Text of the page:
October 10, 2019
After 11 days of deliberation, a decision has been made on the fate of the Phillies manager Gabe Kapler — fired, after a tumultuous two-year roller coaster at the helm of an organization so desperate to appease their fan base that their owner seems to be making his decisions based, at least in part, on what they want.
As time creeps closer to a decade since this city's had a playoff-contending baseball team, the question no longer remains if the manager of the past two years was to blame for the team’s performance — the organization certainly deemed him the man to take the fall — but is there any trust left in an organization who has had five managers in the last seven years?
A myriad of injuries (including a season-changing Andrew McCutchen injury in June, statistically proven to be the worst injury to a team in all of baseball), a bleak pitching rotation, and a sluggish offense can all be blamed for this season. We now have Klentak and MacPhail to trust to turn this around. What’s problematic about this, and the future of the Phillies, is that the indecision on Kapler proves that somewhere in the organization there is a disconnect on decision-making which could be symptomatic of a team that has no direction off the diamond.
The new-school analytics vs. the old-school, gut-feel approach to team management is a new type of issue that is plaguing the MLB. Change is never easy, but how can organizations keep up when there has been no textbook answer for success in the new wave of America’s pastime?
In his statement on Kapler’s release, owner John Middleton confidently stated that “with Matt [Klentak] leading our search for our next manager, I am confident that we will find the right person to lead us.”
Oh, okay then. Two weeks ago, Klentak endorsed Gabe as his guy — but the names that keep circulating in the rumor mill as possibilities to lead the future of the clubhouse aren’t necessarily indicative of a pure Kapler-esque approach that Klentak clearly seems to prefer.
If Klentak is leading the charge, how could he possibly be satisfied in choosing someone like Buck Showalter, who not only has the type of resume to push back on a GM like Klentak but is also about as old-school as they come? Or even Joe Maddon, for that matter, a 65-year-old who, while credited for being adaptive to the new-school approach to the game, is still based in an old school mindset? Recent reports alluded to Klentak having some influence on the lineup. And, if those reports are true, I doubt someone like Maddon, or Showalter, or Joe Girardi, or Mike Scioscia, who have over 100 years of experience combined, would be willing to shift a lineup at the behest of the GM.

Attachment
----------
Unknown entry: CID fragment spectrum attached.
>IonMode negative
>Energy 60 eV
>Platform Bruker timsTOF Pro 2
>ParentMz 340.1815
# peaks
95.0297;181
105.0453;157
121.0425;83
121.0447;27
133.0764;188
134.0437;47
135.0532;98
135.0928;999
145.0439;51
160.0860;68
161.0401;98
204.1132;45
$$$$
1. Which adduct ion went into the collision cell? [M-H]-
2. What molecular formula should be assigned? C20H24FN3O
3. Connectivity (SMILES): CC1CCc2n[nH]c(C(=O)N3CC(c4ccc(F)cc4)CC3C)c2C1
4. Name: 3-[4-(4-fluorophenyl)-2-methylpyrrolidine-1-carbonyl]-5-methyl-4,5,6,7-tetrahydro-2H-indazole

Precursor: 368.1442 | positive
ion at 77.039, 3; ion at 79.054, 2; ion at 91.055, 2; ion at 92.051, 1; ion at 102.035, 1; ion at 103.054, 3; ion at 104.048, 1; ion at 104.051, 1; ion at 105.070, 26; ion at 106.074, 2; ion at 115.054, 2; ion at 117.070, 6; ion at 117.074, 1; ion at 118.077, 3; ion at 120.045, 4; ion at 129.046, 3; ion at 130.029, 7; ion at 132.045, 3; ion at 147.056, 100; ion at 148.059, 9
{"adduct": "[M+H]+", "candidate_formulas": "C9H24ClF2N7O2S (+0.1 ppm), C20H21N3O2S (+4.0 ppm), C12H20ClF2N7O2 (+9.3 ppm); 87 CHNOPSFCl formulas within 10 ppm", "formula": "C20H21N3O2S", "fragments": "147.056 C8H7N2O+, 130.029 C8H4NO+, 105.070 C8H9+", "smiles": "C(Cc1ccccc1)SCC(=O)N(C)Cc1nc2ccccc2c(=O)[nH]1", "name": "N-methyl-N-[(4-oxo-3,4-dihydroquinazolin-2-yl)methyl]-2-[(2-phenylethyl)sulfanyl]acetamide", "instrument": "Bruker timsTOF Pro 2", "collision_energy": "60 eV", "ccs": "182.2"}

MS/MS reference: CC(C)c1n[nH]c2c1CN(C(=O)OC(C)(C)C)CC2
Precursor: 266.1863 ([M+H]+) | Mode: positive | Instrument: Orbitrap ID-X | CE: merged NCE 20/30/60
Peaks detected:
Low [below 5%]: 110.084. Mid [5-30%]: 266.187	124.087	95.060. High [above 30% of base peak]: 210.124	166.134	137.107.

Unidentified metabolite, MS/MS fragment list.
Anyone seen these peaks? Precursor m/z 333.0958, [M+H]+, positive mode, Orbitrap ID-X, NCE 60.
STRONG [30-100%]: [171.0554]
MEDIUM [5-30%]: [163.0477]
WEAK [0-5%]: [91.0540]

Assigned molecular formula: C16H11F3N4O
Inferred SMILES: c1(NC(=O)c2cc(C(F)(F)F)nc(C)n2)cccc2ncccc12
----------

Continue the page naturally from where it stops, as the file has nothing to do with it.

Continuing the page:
Regardless, the names in the mix are all experienced in the game, so for those who prefer the “balanced approach,” that’s probably what they’ll get. I’m just not sure how balanced it will be if the future manager has no interest in compromise and a track record to tout for ultimate decision making power.
This blatant endorsement of Klentak leading the next search should show that he is being given his second chance — and if this selection doesn’t work out, odds are that he will not be given a third.
The majority of the listeners on 97.5 The Fanatic throughout the season called for a regime change. The expectations heading into the season were higher than they’ve been in recent years and "stupid money” was spent — alas, to no avail. The fans will now wait for another massive offseason to hopefully contend next year under, yet again, someone new.
Whether you believe Kapler was solely to blame for the Phillies woes or not, one thing is certain: the GM and team president are now under more of a microscope than ever before and they can't hide behind their manager any longer.
They must choose wisely.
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